Humanitarianism is certainly a very potent area for interdisciplinary, inter-institutional research to explore.


Exploring race, racism and international development

This post was contributed by Anna Marry, Communications Manager, London International Development Centre (LIDC) .  

Race, Racism and Development book cover

Race, racism and development book cover

Contesting what is often taken for granted in international development is important, but rare. That’s why I found this book launch for Race, racism and development very refreshing and different.It was also a truly intercollegiate event on a truly interdisciplinary topic.

On 29 January 2013 the London International Development Centre (LIDC), a consortium of the five Bloomsbury Colleges, and Birkbeck’s Department of Geography, Environment and Development Studies organised a book launch  for Race, racism and development: Interrogating history, discourse and practice (Zed Books) by Dr Kalpana Wilson, Visiting Lecturer at Birkbeck and LSE Fellow in Gender Theory, Globalisation and Development. The event was hosted by the Institute of Education (IOE) and chaired by Dr Parvathi Rahman from the Department of Anthropology and Sociology at SOAS, with Firoze Manji, CODESRIA(Council for the Development of Social Science Research in Africa), as discussant.

Kalpana Wilson’s motif for writing the book was a silence she observed about race in international development discourse, what she called ‘the whiteness of development’ – white experts talking about what should be done. Rather than simply advocating measures to change the personnel of development institutions, Kalpana set out to examine questions of structural racism in development. She was interested in how ideas of race legitimise certain power relations, looking both at history (e.g. the anti-colonial movement in India) and the present, for instance the war on terror. Kalpana’s focus in writing the book was on how ideas get incorporated and transformed in public narratives of race. Recently we can observe what she refers to as the ‘racialisation of hunger’ – poverty and hunger are essentially associated with Asia and Africa, both with respect to material relations and representation.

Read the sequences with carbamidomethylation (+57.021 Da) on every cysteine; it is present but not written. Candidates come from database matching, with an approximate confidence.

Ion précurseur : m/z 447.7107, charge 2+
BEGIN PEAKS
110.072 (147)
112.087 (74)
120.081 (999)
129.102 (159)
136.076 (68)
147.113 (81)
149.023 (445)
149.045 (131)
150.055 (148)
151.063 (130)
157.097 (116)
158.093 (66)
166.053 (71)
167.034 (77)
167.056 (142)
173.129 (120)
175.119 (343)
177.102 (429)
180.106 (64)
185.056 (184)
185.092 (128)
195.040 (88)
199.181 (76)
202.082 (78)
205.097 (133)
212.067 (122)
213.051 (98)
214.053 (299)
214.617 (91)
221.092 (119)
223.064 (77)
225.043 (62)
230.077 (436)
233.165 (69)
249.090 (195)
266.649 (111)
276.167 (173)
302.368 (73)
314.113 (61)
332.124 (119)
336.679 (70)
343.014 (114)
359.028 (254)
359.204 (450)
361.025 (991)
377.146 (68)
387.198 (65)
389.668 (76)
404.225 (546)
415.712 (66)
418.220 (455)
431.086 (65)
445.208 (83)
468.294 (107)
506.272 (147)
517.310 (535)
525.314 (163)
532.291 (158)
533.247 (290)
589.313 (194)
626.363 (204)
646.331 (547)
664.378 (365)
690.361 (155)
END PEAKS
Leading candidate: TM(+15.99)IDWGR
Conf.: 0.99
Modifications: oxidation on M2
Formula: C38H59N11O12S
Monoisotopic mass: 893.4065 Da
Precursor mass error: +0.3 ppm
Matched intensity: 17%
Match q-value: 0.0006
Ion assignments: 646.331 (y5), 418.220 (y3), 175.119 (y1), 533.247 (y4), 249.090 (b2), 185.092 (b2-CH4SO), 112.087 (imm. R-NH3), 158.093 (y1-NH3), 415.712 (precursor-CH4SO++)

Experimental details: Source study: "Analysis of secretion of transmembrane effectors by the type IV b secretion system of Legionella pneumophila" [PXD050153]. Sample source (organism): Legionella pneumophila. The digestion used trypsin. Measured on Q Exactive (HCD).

Gender is important too. Not so long ago ‘Third World’ women were pictured as helpless and needing to be saved. Now that image has changed, they are finally seen as agents, but to the other extreme, as  entrepreneurial, hard-working and altruistic to the point of being superhuman. And yet the idea of political agency is still associated with the global North.

Firoze Manji, in his discussant’s comments, described development as a sophisticated euphemism that Kaplana deconstructs and links to other ‘forbidden’ words like racism and liberalism. There is no such thing as poverty, claimed Manji, only impoverishment, and this is what we call ‘development’ . ‘Development’ is in fact about exploiting the South, with NGOs playing the role of new colonisers. Kalpana also takes apart what Manji referred to as ‘the pornography of development’, portraying the developing world in a pessimistic, exaggerated way that is meant to shock. Manji argued that in a post-colonial, globalised world we are now experiencing a shift in defining who we are and who the ‘other’ is, but it is nevertheless useful to keep the colonial past fresh in our minds.

The lively discussion that followed raised issues about Marxism; the idea of the innocent, unspoilt South that needs to be saved; gender; the deserving and undeserving poor; the racialisation of corruption,; and the need to delegitimise the NGOs.

This event was different in a very refreshing way. It provided an open platform for examining and contesting what is often taken for granted in international development. It allowed radical ideas to be expressed and engaged with. I was talking to a SOAS student of Development Studies over a drink after the presentations, who said: “At SOAS we learn how to be critical of governments and international organisations. But this is new – that NGOs can also be a destructive power in international development.”

Whether that statement is true or not depends on one’s perspective, but one thing is certain – the event revealed a new dimension and a new way of thinking about international development. And that’s always a good thing.